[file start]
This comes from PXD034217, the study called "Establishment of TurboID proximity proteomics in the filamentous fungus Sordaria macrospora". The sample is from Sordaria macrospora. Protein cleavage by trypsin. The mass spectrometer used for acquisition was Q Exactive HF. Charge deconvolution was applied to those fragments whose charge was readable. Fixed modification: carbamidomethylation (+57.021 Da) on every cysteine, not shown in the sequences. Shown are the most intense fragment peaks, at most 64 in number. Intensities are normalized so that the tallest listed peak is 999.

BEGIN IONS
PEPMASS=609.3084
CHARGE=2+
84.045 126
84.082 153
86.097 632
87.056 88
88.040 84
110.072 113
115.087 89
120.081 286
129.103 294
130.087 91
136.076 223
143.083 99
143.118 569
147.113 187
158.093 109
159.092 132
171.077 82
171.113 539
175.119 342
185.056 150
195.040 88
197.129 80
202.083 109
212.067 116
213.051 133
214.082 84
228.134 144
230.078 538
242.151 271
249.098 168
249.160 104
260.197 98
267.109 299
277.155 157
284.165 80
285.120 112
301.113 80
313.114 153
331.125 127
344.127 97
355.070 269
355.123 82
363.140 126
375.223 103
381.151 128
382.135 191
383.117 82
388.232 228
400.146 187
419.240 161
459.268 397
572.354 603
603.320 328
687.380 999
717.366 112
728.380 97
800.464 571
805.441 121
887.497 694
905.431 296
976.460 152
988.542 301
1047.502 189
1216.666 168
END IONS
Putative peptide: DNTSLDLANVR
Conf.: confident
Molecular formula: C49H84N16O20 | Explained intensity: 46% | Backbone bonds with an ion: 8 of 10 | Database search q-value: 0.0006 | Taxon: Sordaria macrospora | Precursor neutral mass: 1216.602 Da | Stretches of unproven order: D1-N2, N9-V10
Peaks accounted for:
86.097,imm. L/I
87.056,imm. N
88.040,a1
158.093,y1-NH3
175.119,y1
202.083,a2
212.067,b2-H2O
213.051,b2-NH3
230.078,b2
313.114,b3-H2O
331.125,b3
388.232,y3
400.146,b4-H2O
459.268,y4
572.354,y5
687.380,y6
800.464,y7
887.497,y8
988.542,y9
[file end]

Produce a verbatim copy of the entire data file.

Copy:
This comes from PXD034217, the study called "Establishment of TurboID proximity proteomics in the filamentous fungus Sordaria macrospora". The sample is from Sordaria macrospora. Protein cleavage by trypsin. The mass spectrometer used for acquisition was Q Exactive HF. Charge deconvolution was applied to those fragments whose charge was readable. Fixed modification: carbamidomethylation (+57.021 Da) on every cysteine, not shown in the sequences. Shown are the most intense fragment peaks, at most 64 in number. Intensities are normalized so that the tallest listed peak is 999.

BEGIN IONS
PEPMASS=609.3084
CHARGE=2+
84.045 126
84.082 153
86.097 632
87.056 88
88.040 84
110.072 113
115.087 89
120.081 286
129.103 294
130.087 91
136.076 223
143.083 99
143.118 569
147.113 187
158.093 109
159.092 132
171.077 82
171.113 539
175.119 342
185.056 150
195.040 88
197.129 80
202.083 109
212.067 116
213.051 133
214.082 84
228.134 144
230.078 538
242.151 271
249.098 168
249.160 104
260.197 98
267.109 299
277.155 157
284.165 80
285.120 112
301.113 80
313.114 153
331.125 127
344.127 97
355.070 269
355.123 82
363.140 126
375.223 103
381.151 128
382.135 191
383.117 82
388.232 228
400.146 187
419.240 161
459.268 397
572.354 603
603.320 328
687.380 999
717.366 112
728.380 97
800.464 571
805.441 121
887.497 694
905.431 296
976.460 152
988.542 301
1047.502 189
1216.666 168
END IONS
Putative peptide: DNTSLDLANVR
Conf.: confident
Molecular formula: C49H84N16O20 | Explained intensity: 46% | Backbone bonds with an ion: 8 of 10 | Database search q-value: 0.0006 | Taxon: Sordaria macrospora | Precursor neutral mass: 1216.602 Da | Stretches of unproven order: D1-N2, N9-V10
Peaks accounted for:
86.097,imm. L/I
87.056,imm. N
88.040,a1
158.093,y1-NH3
175.119,y1
202.083,a2
212.067,b2-H2O
213.051,b2-NH3
230.078,b2
313.114,b3-H2O
331.125,b3
388.232,y3
400.146,b4-H2O
459.268,y4
572.354,y5
687.380,y6
800.464,y7
887.497,y8
988.542,y9